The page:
Still, the primary question a pregnant woman should consider when offered prenatal screening tests is whether or not she would consider an abortion in the event of neurological or genetic conditions. Women who want the option of abortion should pursue prenatal genetic testing, but they should do so with the knowledge that doctors often are not equipped to answer every question about the conditions the tests might identify.
In making decisions about selective abortion, women need to avail themselves of more than medical information. The potential social and emotional context for their children matters just as much, if not more, than the probability that he or she will need to undergo heart surgery or receive ear tubes. As George Estreich writes in his lovely memoir about raising his daughter Laura, who has Down syndrome: "How should Down syndrome be imagined? To talk about a representative person with the syndrome denies the syndrome's variability. To list every possible defect exaggerates the condition's seriousness. None of these set the condition in context. None describe what an ordinary life might be like; none hold out the possibility of happiness, except as a footnote." And yet, as Estreich and countless others attest, life with Down syndrome often includes much happiness, and many parents care more than anything else about the prospect of happiness for all their children.
Eight years ago, I decided to pursue a Level Two ultrasound to look for any physical markers of Down syndrome, and I declined an amniocentesis. When the ultrasound technician told my husband and me, "This baby may be many things, but it does not have Down syndrome," we thought that was the end of the story. Four months later, our daughter Penny was born, healthy and beautiful, and yet with news that came as a shock to us. She had Down syndrome after all.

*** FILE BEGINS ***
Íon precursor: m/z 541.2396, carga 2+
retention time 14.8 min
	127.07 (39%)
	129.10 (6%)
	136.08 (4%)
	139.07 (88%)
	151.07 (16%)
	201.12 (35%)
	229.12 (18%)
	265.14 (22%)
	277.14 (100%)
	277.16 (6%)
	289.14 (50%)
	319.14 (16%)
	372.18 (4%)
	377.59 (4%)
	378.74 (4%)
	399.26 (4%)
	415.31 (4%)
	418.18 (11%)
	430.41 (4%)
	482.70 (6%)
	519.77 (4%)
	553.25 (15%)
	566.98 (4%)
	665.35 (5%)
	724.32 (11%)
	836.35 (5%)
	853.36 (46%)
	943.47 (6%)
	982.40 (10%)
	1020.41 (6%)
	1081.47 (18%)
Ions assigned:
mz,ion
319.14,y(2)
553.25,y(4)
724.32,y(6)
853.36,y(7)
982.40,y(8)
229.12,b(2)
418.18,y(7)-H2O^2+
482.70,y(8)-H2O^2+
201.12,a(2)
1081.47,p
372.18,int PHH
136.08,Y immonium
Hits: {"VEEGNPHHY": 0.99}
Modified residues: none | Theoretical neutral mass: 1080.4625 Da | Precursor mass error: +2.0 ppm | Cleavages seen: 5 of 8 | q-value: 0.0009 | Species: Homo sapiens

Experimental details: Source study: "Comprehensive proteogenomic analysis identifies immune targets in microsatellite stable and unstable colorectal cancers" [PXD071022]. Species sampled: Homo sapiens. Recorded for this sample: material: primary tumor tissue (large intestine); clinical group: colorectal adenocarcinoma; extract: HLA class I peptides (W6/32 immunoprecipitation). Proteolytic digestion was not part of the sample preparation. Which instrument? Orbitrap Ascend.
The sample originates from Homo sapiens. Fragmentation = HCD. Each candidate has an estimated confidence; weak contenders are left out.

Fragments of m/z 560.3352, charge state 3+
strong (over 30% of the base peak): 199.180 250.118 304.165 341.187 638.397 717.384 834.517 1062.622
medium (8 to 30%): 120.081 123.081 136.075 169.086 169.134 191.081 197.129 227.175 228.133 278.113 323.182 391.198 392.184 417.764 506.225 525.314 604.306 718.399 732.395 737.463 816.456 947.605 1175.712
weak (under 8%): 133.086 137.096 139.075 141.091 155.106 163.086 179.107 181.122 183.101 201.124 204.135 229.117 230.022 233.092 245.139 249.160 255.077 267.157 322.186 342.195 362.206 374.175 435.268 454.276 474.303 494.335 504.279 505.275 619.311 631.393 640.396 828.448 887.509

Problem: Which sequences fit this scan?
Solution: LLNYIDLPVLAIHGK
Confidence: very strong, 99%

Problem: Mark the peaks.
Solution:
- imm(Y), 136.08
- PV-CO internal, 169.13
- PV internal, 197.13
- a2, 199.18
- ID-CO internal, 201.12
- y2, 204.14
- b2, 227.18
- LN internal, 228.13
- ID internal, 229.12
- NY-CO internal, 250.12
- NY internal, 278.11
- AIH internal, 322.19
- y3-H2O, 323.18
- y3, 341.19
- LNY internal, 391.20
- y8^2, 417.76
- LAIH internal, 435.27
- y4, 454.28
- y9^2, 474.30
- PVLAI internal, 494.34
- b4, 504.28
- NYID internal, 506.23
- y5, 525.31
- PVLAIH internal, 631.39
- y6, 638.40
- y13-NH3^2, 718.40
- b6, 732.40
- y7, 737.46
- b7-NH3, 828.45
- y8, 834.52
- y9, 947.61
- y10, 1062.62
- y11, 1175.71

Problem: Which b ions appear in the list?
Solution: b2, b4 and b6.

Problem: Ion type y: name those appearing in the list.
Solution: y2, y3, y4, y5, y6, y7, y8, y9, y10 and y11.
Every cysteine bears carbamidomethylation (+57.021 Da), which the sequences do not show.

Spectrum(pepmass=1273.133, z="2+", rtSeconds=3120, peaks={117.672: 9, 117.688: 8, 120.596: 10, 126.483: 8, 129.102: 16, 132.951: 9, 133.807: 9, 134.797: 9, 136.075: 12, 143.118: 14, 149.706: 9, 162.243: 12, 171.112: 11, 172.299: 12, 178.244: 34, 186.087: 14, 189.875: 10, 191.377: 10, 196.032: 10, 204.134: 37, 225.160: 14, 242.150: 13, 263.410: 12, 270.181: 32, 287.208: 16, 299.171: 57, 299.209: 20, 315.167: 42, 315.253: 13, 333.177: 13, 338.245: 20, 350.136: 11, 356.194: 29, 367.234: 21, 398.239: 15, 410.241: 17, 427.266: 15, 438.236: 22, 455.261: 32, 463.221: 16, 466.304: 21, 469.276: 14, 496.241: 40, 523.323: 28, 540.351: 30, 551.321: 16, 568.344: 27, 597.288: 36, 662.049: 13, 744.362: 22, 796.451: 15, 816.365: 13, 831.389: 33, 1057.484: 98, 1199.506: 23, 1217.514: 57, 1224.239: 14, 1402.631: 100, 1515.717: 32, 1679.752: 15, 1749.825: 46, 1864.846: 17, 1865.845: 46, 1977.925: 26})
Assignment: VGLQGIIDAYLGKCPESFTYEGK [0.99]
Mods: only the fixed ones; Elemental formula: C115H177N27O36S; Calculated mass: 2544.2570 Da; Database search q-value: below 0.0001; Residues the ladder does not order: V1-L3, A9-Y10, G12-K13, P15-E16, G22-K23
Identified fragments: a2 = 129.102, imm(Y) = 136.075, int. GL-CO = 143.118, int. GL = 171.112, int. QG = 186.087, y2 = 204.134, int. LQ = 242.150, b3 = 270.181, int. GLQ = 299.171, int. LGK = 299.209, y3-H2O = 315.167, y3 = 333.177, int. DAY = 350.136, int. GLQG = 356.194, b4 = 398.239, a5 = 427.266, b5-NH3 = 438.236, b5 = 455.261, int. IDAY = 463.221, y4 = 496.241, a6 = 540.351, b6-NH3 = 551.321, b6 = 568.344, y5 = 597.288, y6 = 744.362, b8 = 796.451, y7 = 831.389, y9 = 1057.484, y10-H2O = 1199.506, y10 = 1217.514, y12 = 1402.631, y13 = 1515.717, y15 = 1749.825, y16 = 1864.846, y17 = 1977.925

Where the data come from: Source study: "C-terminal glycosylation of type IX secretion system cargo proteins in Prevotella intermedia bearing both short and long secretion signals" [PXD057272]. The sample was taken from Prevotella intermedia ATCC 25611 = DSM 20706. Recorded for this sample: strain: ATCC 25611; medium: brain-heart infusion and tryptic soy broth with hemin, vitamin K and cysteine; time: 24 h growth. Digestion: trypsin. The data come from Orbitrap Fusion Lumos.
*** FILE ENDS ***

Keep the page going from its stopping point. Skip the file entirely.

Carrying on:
At first, I felt angry, as though I had been deceived, as though Down syndrome was the one thing she couldn't have, the one diagnosis that had already been crossed off the list. In retrospect, I can see that the early blood test was a suggestion of the reality already present within every cell of Penny's body. I no longer feel any anger that I didn't know about Penny's chromosome count ahead of time. The ultrasounds had offered us the information we needed to know to prepare to welcome our daughter into the world. Penny's diagnosis felt shocking, but it was also easier to bear when she was in our arms with her rosy cheeks and heart-shaped lips and her full head of black hair.
In subsequent pregnancies, as I learned more, I chose less and less prenatal genetic testing. I trusted the ultrasounds to give me the necessary information about my children's medical needs and I worked to prepare my heart to welcome whatever child arrived next.
The decisions all pregnant women face when offered prenatal genetic testing raise questions that go far beyond neutral medical information. There are no easy or absolute answers to those questions, but every pregnant woman can and should be prepared to make the choices she might face.